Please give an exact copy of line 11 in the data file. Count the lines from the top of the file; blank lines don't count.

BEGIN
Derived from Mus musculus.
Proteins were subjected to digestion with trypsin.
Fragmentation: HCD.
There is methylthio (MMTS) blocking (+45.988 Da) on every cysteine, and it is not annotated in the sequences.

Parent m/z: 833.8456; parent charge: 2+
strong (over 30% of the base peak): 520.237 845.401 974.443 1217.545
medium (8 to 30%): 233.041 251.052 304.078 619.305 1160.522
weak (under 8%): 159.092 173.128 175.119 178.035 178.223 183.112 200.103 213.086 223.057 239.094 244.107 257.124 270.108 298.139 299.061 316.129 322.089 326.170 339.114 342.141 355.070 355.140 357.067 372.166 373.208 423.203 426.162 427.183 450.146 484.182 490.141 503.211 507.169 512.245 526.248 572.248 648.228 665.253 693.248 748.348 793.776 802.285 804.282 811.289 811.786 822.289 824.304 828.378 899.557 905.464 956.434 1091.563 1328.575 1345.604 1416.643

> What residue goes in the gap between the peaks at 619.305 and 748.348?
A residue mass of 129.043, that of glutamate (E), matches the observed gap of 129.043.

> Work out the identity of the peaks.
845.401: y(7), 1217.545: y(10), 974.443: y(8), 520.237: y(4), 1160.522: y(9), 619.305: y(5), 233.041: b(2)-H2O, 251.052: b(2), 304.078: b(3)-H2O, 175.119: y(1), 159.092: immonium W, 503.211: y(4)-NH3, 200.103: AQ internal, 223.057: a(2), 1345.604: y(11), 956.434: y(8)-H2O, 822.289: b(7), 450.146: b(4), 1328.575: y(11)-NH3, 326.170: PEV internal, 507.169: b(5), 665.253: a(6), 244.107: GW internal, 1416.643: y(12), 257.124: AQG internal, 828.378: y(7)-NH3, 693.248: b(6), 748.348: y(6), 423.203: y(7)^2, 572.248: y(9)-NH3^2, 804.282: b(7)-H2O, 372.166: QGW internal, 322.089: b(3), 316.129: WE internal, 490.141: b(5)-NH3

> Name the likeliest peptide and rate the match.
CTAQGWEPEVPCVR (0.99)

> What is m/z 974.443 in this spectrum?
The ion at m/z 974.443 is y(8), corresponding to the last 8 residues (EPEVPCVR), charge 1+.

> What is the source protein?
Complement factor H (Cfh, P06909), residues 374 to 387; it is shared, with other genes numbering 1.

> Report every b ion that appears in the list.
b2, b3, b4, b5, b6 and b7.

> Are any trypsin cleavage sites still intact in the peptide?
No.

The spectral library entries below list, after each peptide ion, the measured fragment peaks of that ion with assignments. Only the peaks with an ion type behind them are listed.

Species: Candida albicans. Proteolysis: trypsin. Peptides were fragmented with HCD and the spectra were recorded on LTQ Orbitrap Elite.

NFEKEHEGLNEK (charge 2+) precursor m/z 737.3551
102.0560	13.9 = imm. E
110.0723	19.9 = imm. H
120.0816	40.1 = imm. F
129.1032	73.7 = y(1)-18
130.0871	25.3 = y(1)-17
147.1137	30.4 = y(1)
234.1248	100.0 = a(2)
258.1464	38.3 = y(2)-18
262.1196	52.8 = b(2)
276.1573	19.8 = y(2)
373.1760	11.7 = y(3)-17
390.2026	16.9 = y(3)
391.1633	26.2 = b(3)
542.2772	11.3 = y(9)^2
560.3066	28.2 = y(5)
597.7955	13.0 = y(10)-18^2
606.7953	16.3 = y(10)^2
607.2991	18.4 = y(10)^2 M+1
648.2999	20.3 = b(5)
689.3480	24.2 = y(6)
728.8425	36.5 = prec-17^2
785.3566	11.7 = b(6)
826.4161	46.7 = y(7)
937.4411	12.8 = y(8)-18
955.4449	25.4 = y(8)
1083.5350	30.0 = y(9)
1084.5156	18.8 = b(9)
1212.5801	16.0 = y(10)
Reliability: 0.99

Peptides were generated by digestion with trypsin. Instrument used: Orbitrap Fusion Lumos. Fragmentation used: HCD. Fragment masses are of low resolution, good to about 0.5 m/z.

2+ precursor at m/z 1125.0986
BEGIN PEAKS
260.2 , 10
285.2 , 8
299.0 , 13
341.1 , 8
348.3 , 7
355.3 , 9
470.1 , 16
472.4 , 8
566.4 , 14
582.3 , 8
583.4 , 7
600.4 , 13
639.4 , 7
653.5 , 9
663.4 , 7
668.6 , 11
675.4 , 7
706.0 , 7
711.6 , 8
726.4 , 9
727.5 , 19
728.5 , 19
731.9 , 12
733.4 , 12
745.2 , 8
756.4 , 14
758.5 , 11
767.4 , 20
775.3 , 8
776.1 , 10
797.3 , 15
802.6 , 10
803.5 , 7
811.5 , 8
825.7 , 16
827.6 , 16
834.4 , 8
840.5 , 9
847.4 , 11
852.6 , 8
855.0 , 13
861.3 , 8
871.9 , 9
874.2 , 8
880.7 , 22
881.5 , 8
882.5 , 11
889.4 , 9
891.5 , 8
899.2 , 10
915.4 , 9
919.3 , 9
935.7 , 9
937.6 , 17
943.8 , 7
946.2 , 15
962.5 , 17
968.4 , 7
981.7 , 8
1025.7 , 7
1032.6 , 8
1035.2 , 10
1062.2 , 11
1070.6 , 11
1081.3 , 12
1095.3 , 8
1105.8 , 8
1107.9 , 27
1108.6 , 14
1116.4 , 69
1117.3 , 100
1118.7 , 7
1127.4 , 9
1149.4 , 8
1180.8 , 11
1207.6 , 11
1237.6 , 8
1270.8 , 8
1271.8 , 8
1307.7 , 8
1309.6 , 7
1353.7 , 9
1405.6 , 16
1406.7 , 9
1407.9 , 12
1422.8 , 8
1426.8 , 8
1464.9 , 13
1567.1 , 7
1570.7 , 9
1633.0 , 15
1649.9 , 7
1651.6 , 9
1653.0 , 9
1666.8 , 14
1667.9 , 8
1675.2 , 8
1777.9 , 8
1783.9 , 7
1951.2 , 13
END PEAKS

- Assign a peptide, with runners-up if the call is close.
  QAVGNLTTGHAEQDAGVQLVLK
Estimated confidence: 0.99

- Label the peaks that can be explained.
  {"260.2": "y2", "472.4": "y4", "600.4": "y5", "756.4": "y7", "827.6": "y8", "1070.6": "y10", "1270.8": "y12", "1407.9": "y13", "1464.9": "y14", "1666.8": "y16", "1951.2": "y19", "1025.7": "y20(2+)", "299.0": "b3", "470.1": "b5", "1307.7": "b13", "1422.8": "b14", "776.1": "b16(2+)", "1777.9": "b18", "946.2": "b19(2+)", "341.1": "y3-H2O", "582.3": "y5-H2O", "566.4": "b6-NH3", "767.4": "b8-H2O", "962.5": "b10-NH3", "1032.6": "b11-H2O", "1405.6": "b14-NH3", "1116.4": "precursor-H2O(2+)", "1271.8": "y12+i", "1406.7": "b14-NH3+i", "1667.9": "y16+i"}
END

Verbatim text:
> Work out the identity of the peaks.